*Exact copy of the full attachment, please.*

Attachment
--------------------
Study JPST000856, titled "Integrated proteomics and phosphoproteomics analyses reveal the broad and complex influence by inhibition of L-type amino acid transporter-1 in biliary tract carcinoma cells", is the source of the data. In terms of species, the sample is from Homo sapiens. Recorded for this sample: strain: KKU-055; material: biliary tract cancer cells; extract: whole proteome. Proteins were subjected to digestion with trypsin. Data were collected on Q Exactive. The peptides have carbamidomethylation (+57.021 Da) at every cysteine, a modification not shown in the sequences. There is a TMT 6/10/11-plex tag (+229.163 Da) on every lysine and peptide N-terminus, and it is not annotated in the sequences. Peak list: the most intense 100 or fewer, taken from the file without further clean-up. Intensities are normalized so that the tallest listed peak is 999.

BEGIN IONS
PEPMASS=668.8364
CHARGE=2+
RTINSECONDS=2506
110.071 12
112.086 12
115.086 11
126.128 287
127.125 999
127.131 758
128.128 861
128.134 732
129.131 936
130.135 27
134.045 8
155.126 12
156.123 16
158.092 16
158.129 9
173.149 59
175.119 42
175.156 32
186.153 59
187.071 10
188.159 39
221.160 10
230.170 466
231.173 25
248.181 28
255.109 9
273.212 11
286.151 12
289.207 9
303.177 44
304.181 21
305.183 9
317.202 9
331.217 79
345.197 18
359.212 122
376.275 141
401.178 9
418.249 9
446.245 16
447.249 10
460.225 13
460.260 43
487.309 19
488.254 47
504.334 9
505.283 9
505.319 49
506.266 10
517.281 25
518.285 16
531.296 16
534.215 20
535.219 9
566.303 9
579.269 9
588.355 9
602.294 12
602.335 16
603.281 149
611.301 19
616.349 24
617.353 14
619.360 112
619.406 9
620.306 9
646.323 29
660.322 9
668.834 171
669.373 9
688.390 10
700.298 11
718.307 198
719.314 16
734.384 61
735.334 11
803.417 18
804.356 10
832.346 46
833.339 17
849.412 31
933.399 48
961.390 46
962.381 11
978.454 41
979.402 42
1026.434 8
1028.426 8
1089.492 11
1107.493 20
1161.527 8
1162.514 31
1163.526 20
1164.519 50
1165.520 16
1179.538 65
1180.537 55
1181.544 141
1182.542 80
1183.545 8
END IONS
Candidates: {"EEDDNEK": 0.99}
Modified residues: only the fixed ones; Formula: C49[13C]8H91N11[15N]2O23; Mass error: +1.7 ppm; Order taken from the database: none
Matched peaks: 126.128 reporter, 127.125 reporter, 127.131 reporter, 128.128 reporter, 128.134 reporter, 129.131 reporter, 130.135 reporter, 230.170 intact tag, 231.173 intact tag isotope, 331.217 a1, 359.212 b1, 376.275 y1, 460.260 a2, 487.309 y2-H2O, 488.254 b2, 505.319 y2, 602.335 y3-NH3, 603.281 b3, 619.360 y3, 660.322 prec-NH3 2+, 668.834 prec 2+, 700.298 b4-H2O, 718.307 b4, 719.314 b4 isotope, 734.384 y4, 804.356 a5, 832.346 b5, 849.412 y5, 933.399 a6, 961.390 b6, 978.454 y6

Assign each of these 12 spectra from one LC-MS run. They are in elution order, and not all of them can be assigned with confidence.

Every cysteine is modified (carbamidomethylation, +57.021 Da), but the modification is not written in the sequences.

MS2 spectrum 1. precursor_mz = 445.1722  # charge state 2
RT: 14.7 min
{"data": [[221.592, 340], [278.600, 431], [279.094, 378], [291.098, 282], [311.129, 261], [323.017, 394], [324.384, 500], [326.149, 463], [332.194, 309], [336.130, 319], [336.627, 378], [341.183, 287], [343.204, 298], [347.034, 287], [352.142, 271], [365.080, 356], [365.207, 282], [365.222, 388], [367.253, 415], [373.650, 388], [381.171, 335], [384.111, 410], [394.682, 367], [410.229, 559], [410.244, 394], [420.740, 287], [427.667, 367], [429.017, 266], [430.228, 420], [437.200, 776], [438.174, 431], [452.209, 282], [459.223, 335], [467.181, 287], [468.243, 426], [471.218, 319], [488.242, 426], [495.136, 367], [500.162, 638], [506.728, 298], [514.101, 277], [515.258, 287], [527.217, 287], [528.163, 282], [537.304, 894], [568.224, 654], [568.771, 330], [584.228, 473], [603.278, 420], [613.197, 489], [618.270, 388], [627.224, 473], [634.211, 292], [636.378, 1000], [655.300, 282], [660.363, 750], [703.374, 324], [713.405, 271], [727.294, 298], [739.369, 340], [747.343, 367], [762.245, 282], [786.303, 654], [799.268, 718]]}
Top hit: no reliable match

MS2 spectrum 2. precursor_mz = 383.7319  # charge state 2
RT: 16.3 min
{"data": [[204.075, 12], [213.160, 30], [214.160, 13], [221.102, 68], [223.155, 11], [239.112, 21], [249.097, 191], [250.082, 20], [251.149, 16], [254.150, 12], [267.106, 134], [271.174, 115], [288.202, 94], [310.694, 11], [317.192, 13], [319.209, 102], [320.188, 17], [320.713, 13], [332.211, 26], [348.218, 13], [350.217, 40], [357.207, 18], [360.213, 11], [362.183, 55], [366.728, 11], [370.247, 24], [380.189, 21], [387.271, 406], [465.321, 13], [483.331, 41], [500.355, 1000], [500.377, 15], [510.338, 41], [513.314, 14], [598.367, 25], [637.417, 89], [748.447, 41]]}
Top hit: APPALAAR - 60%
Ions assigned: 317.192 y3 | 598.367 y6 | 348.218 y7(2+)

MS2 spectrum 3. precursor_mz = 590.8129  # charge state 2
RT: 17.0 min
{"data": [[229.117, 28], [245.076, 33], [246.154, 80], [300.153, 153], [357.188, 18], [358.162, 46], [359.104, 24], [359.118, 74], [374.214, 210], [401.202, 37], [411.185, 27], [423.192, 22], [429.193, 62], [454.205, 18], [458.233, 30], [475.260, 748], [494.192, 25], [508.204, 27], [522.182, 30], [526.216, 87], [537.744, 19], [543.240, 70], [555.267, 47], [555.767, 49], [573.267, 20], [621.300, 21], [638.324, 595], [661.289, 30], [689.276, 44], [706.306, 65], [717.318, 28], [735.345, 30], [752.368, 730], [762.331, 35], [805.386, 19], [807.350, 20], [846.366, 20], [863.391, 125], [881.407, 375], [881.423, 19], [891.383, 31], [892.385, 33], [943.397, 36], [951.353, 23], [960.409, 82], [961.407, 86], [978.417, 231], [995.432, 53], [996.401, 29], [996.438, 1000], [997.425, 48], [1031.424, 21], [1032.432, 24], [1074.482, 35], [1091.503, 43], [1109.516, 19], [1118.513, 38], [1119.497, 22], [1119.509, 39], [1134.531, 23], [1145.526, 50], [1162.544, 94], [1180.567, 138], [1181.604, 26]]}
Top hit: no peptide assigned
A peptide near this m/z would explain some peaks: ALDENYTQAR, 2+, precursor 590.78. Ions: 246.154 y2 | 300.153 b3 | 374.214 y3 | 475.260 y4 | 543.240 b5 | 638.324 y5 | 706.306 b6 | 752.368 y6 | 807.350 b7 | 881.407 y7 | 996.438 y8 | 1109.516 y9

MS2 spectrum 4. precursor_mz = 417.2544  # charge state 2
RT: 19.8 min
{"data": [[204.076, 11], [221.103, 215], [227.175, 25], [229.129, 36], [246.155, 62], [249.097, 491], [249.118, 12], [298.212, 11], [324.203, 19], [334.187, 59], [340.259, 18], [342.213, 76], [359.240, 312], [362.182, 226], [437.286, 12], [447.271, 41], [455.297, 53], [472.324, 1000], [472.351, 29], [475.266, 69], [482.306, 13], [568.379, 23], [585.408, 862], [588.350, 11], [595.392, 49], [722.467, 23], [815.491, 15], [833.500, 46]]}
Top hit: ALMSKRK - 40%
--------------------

Study JPST000856, titled "Integrated proteomics and phosphoproteomics analyses reveal the broad and complex influence by inhibition of L-type amino acid transporter-1 in biliary tract carcinoma cells", is the source of the data. In terms of species, the sample is from Homo sapiens. Recorded for this sample: strain: KKU-055; material: biliary tract cancer cells; extract: whole proteome. Proteins were subjected to digestion with trypsin. Data were collected on Q Exactive. The peptides have carbamidomethylation (+57.021 Da) at every cysteine, a modification not shown in the sequences. There is a TMT 6/10/11-plex tag (+229.163 Da) on every lysine and peptide N-terminus, and it is not annotated in the sequences. Peak list: the most intense 100 or fewer, taken from the file without further clean-up. Intensities are normalized so that the tallest listed peak is 999.

BEGIN IONS
PEPMASS=668.8364
CHARGE=2+
RTINSECONDS=2506
110.071 12
112.086 12
115.086 11
126.128 287
127.125 999
127.131 758
128.128 861
128.134 732
129.131 936
130.135 27
134.045 8
155.126 12
156.123 16
158.092 16
158.129 9
173.149 59
175.119 42
175.156 32
186.153 59
187.071 10
188.159 39
221.160 10
230.170 466
231.173 25
248.181 28
255.109 9
273.212 11
286.151 12
289.207 9
303.177 44
304.181 21
305.183 9
317.202 9
331.217 79
345.197 18
359.212 122
376.275 141
401.178 9
418.249 9
446.245 16
447.249 10
460.225 13
460.260 43
487.309 19
488.254 47
504.334 9
505.283 9
505.319 49
506.266 10
517.281 25
518.285 16
531.296 16
534.215 20
535.219 9
566.303 9
579.269 9
588.355 9
602.294 12
602.335 16
603.281 149
611.301 19
616.349 24
617.353 14
619.360 112
619.406 9
620.306 9
646.323 29
660.322 9
668.834 171
669.373 9
688.390 10
700.298 11
718.307 198
719.314 16
734.384 61
735.334 11
803.417 18
804.356 10
832.346 46
833.339 17
849.412 31
933.399 48
961.390 46
962.381 11
978.454 41
979.402 42
1026.434 8
1028.426 8
1089.492 11
1107.493 20
1161.527 8
1162.514 31
1163.526 20
1164.519 50
1165.520 16
1179.538 65
1180.537 55
1181.544 141
1182.542 80
1183.545 8
END IONS
Candidates: {"EEDDNEK": 0.99}
Modified residues: only the fixed ones; Formula: C49[13C]8H91N11[15N]2O23; Mass error: +1.7 ppm; Order taken from the database: none
Matched peaks: 126.128 reporter, 127.125 reporter, 127.131 reporter, 128.128 reporter, 128.134 reporter, 129.131 reporter, 130.135 reporter, 230.170 intact tag, 231.173 intact tag isotope, 331.217 a1, 359.212 b1, 376.275 y1, 460.260 a2, 487.309 y2-H2O, 488.254 b2, 505.319 y2, 602.335 y3-NH3, 603.281 b3, 619.360 y3, 660.322 prec-NH3 2+, 668.834 prec 2+, 700.298 b4-H2O, 718.307 b4, 719.314 b4 isotope, 734.384 y4, 804.356 a5, 832.346 b5, 849.412 y5, 933.399 a6, 961.390 b6, 978.454 y6

Assign each of these 12 spectra from one LC-MS run. They are in elution order, and not all of them can be assigned with confidence.

Every cysteine is modified (carbamidomethylation, +57.021 Da), but the modification is not written in the sequences.

MS2 spectrum 1. precursor_mz = 445.1722  # charge state 2
RT: 14.7 min
{"data": [[221.592, 340], [278.600, 431], [279.094, 378], [291.098, 282], [311.129, 261], [323.017, 394], [324.384, 500], [326.149, 463], [332.194, 309], [336.130, 319], [336.627, 378], [341.183, 287], [343.204, 298], [347.034, 287], [352.142, 271], [365.080, 356], [365.207, 282], [365.222, 388], [367.253, 415], [373.650, 388], [381.171, 335], [384.111, 410], [394.682, 367], [410.229, 559], [410.244, 394], [420.740, 287], [427.667, 367], [429.017, 266], [430.228, 420], [437.200, 776], [438.174, 431], [452.209, 282], [459.223, 335], [467.181, 287], [468.243, 426], [471.218, 319], [488.242, 426], [495.136, 367], [500.162, 638], [506.728, 298], [514.101, 277], [515.258, 287], [527.217, 287], [528.163, 282], [537.304, 894], [568.224, 654], [568.771, 330], [584.228, 473], [603.278, 420], [613.197, 489], [618.270, 388], [627.224, 473], [634.211, 292], [636.378, 1000], [655.300, 282], [660.363, 750], [703.374, 324], [713.405, 271], [727.294, 298], [739.369, 340], [747.343, 367], [762.245, 282], [786.303, 654], [799.268, 718]]}
Top hit: no reliable match

MS2 spectrum 2. precursor_mz = 383.7319  # charge state 2
RT: 16.3 min
{"data": [[204.075, 12], [213.160, 30], [214.160, 13], [221.102, 68], [223.155, 11], [239.112, 21], [249.097, 191], [250.082, 20], [251.149, 16], [254.150, 12], [267.106, 134], [271.174, 115], [288.202, 94], [310.694, 11], [317.192, 13], [319.209, 102], [320.188, 17], [320.713, 13], [332.211, 26], [348.218, 13], [350.217, 40], [357.207, 18], [360.213, 11], [362.183, 55], [366.728, 11], [370.247, 24], [380.189, 21], [387.271, 406], [465.321, 13], [483.331, 41], [500.355, 1000], [500.377, 15], [510.338, 41], [513.314, 14], [598.367, 25], [637.417, 89], [748.447, 41]]}
Top hit: APPALAAR - 60%
Ions assigned: 317.192 y3 | 598.367 y6 | 348.218 y7(2+)

MS2 spectrum 3. precursor_mz = 590.8129  # charge state 2
RT: 17.0 min
{"data": [[229.117, 28], [245.076, 33], [246.154, 80], [300.153, 153], [357.188, 18], [358.162, 46], [359.104, 24], [359.118, 74], [374.214, 210], [401.202, 37], [411.185, 27], [423.192, 22], [429.193, 62], [454.205, 18], [458.233, 30], [475.260, 748], [494.192, 25], [508.204, 27], [522.182, 30], [526.216, 87], [537.744, 19], [543.240, 70], [555.267, 47], [555.767, 49], [573.267, 20], [621.300, 21], [638.324, 595], [661.289, 30], [689.276, 44], [706.306, 65], [717.318, 28], [735.345, 30], [752.368, 730], [762.331, 35], [805.386, 19], [807.350, 20], [846.366, 20], [863.391, 125], [881.407, 375], [881.423, 19], [891.383, 31], [892.385, 33], [943.397, 36], [951.353, 23], [960.409, 82], [961.407, 86], [978.417, 231], [995.432, 53], [996.401, 29], [996.438, 1000], [997.425, 48], [1031.424, 21], [1032.432, 24], [1074.482, 35], [1091.503, 43], [1109.516, 19], [1118.513, 38], [1119.497, 22], [1119.509, 39], [1134.531, 23], [1145.526, 50], [1162.544, 94], [1180.567, 138], [1181.604, 26]]}
Top hit: no peptide assigned
A peptide near this m/z would explain some peaks: ALDENYTQAR, 2+, precursor 590.78. Ions: 246.154 y2 | 300.153 b3 | 374.214 y3 | 475.260 y4 | 543.240 b5 | 638.324 y5 | 706.306 b6 | 752.368 y6 | 807.350 b7 | 881.407 y7 | 996.438 y8 | 1109.516 y9

MS2 spectrum 4. precursor_mz = 417.2544  # charge state 2
RT: 19.8 min
{"data": [[204.076, 11], [221.103, 215], [227.175, 25], [229.129, 36], [246.155, 62], [249.097, 491], [249.118, 12], [298.212, 11], [324.203, 19], [334.187, 59], [340.259, 18], [342.213, 76], [359.240, 312], [362.182, 226], [437.286, 12], [447.271, 41], [455.297, 53], [472.324, 1000], [472.351, 29], [475.266, 69], [482.306, 13], [568.379, 23], [585.408, 862], [588.350, 11], [595.392, 49], [722.467, 23], [815.491, 15], [833.500, 46]]}
Top hit: ALMSKRK - 40%